The COVID-19 pandemic has prompted taxpayers to take advantage of the generous tax relief offered by the government in the form of a $600 deduction for charitable donations. But for those who are taking the standard deduction come 2022, there won’t be an opportunity to take a higher-than-normal deduction for those donations.

More people may be eligible for the Premium Tax Credit:

It is still possible for taxpayers to qualify for a temporary expansion of the premium tax credit for the tax year 2022.

Eligibility rules changed to claim a tax credit for clean vehicles:

To qualify for a Clean Vehicle Credit, review the changes under the Inflation Reduction Act of 2022. So if you’re trying to reduce your emissions, you may be able to get a tax break for doing so.

Avoid refund delays and understand refund timing:

When it comes to the timing of a refund after filing taxes, the Internal Revenue Service (IRS) strives to issue most refunds in less than 21 days. However, several factors can impact the timing of a refund. Tax returns may require additional review and take longer to process if the IRS systems detect an error, there is missing information, or suspected identity theft or fraud. Additionally, taxpayers claiming the Earned Income Tax Credit (EITC) or Additional Child Tax Credit (ACTC) must wait until mid-February before their refund can be issued since, by law, the IRS must hold the entire refund until that time.

With all of this in mind, it’s important to remember that taxpayers should not rely on receiving their federal tax refund by a certain date, especially when making major purchases or paying bills. It’s best to plan ahead and take the timing of a refund into consideration when making financial decisions.:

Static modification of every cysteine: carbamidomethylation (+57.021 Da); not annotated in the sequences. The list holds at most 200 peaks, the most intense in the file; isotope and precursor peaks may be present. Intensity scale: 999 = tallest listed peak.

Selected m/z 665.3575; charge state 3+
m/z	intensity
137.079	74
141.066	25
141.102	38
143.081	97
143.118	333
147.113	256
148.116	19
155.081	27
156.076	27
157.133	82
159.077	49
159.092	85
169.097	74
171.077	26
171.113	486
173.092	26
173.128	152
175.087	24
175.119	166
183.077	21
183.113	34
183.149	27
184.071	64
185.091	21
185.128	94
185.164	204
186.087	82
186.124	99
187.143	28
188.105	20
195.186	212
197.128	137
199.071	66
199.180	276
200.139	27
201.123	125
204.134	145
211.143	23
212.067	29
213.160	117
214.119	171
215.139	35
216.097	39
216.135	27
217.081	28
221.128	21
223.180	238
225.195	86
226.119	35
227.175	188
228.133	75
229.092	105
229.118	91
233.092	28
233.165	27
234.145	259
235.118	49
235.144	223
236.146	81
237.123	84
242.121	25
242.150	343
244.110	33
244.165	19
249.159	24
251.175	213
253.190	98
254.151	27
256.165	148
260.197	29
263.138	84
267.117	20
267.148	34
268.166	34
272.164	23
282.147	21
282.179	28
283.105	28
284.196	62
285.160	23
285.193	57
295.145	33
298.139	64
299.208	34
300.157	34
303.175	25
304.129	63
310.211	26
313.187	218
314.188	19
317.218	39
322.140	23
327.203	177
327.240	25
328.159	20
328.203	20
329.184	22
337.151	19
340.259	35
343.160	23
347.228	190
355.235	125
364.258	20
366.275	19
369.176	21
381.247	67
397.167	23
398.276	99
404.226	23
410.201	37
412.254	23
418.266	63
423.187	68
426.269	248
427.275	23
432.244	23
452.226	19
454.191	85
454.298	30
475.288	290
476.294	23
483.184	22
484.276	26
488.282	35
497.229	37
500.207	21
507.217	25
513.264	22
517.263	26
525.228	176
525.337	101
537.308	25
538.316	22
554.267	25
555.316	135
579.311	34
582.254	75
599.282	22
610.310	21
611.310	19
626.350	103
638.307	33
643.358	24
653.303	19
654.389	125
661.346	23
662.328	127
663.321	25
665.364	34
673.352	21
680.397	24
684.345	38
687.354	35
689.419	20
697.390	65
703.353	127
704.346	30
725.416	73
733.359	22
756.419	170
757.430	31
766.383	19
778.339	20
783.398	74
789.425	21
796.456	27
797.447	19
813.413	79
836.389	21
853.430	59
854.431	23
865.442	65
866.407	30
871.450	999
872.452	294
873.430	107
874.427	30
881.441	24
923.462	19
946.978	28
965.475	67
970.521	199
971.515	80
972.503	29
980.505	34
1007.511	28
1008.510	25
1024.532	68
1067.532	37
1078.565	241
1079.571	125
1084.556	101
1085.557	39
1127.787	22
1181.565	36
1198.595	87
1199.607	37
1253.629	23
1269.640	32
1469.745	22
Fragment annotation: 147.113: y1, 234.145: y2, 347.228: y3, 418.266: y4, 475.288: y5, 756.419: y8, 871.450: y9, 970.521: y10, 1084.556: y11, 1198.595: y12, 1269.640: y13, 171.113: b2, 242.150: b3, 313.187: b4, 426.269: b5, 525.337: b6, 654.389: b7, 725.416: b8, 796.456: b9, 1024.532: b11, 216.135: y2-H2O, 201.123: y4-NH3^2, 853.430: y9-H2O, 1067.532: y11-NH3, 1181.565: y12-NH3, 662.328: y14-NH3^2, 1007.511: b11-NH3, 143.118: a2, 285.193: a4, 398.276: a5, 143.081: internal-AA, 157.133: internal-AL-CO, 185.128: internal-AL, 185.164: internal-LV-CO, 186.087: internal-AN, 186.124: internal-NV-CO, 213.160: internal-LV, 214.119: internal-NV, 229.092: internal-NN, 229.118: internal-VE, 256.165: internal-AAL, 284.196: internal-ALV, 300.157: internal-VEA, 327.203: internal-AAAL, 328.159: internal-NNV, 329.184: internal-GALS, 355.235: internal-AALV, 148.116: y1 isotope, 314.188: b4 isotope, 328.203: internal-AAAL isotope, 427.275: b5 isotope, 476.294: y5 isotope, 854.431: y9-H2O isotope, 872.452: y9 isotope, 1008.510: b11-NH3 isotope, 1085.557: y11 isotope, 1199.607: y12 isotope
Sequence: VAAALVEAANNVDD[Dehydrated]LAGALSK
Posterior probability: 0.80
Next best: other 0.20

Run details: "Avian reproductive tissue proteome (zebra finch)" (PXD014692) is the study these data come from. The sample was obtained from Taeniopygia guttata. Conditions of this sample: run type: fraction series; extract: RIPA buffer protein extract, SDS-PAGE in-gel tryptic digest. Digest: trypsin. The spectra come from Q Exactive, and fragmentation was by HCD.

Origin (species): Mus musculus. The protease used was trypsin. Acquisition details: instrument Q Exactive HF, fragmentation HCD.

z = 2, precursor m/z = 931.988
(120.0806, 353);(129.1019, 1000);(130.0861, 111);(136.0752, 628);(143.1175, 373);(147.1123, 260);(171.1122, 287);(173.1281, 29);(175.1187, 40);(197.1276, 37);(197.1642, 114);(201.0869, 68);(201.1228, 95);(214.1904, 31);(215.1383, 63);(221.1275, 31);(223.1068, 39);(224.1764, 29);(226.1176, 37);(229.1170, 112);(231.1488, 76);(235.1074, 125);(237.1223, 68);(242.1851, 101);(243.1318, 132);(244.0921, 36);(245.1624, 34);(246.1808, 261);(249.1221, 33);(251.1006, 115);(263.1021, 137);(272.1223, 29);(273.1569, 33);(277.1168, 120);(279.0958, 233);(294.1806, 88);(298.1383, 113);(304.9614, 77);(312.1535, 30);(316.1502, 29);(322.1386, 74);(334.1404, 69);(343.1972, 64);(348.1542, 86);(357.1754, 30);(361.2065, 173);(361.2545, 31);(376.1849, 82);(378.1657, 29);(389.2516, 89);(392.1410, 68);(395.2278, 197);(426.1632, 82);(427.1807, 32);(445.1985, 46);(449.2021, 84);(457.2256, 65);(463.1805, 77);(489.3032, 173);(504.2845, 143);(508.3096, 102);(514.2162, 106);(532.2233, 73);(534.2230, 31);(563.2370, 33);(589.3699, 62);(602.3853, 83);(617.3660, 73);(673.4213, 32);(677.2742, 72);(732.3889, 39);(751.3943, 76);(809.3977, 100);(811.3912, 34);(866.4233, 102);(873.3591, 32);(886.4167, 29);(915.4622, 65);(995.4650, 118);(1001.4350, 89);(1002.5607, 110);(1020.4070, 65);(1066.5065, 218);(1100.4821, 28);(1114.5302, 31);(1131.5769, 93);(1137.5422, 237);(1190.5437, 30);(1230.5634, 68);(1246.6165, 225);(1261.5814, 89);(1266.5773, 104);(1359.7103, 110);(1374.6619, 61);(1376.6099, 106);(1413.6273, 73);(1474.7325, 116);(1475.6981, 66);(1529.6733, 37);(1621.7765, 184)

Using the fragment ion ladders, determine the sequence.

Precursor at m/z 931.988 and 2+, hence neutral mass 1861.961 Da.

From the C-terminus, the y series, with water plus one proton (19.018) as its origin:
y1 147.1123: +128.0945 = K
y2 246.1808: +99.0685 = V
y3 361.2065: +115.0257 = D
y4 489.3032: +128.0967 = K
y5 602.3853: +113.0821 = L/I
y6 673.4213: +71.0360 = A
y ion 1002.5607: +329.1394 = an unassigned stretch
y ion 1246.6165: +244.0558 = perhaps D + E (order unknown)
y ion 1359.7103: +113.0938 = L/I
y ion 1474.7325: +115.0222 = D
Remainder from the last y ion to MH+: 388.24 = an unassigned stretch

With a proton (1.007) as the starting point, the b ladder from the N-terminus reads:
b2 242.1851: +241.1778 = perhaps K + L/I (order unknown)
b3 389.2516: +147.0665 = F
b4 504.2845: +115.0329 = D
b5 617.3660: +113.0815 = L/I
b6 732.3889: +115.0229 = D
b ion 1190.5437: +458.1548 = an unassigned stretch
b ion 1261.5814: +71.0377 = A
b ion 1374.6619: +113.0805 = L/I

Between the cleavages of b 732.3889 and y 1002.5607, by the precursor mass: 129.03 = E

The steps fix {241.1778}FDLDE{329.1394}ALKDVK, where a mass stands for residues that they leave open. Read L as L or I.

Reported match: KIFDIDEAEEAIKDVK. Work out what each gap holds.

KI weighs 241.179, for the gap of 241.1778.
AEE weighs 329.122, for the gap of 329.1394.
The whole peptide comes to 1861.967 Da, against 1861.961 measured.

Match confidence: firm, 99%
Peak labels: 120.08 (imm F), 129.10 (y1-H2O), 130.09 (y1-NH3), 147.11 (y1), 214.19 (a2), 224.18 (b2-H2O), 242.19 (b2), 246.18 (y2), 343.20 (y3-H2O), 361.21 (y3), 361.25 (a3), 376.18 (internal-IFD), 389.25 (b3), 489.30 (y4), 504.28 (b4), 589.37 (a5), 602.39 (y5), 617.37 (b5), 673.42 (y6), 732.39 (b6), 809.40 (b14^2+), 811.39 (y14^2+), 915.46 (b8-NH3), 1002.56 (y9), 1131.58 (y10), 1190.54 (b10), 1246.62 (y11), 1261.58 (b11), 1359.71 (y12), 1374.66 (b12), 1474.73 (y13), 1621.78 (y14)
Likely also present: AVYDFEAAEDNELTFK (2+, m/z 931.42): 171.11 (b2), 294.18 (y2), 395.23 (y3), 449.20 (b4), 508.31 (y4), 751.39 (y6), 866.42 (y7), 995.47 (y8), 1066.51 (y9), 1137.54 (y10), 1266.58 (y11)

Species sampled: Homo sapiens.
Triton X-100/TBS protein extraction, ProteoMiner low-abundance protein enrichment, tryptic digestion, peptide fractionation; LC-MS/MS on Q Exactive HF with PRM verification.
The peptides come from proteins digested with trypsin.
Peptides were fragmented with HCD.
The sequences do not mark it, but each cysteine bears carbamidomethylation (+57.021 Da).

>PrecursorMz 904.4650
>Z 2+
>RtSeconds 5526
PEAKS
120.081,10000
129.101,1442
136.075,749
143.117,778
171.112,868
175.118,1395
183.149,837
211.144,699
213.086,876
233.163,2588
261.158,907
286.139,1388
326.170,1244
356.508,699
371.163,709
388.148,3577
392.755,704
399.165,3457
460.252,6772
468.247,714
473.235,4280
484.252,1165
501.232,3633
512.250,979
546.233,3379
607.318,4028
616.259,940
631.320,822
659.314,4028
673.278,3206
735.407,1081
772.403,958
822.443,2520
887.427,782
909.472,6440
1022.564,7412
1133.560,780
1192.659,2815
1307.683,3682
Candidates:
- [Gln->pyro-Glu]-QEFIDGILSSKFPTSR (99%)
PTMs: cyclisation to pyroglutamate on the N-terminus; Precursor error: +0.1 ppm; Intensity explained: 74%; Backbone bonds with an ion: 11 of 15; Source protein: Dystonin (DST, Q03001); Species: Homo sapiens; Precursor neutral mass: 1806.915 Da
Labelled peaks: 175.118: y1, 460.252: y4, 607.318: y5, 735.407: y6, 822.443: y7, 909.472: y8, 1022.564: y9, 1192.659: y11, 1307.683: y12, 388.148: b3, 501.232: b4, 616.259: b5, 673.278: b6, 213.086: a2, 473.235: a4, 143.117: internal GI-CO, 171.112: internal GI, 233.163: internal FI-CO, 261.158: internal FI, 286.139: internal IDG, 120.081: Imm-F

The last quarterly payment for 2022 is due on January 17, 2023:

Taxpayers should be aware that additional tax payments may be required if they are receiving income from sources such as unemployment benefits, self-employment activity, capital gains, annuities, pensions, or digital assets.

The IRS recommends that those who have non-wage income use the Tax Withholding Estimator to estimate their taxes and compare them against the total amount of tax due. This will help taxpayers determine if they need to make estimated or additional tax payments to avoid an unexpected tax bill when they file.

Gather 2022 tax documents:

Investing in a well-organized recordkeeping system is essential for taxpayers who want to ensure that their taxes are accurate and filed on time. Keeping organized records makes it easier to complete their tax forms and helps taxpayers avoid surprises at the end of the year. It also ensures that if they ever need to go back and review their tax information, all the records will be in one place. Organized records can also minimize audit risks if taxpayers are subject to an IRS audit. So, don’t let the tax season scare you – make sure your records are in order and use them to your advantage.

Sign in to Online Account:

The IRS Online Account is a great way for taxpayers to conveniently access all of their pertinent tax information safely and securely. By logging in, taxpayers can take advantage of the many benefits, such as being able to view current and prior year tax information, check on the status of their refund, set up payment plans, and more. Even better, taxpayers can access this information at any time, day or night, from the comfort of their homes. So, the next time you need a tax break, look no further than your trusty IRS Online Account.

Get banked to speed refunds with direct deposit:

Filing your taxes electronically is the fastest and most secure way to get a tax refund. When you select direct deposit, you don’t have to worry about your refund check getting lost in the mail or, even worse, eaten by a ravenous wolf.

So save yourself time and hassle this tax season and file electronically with direct deposit. Your refund will be safely in your account before you know it.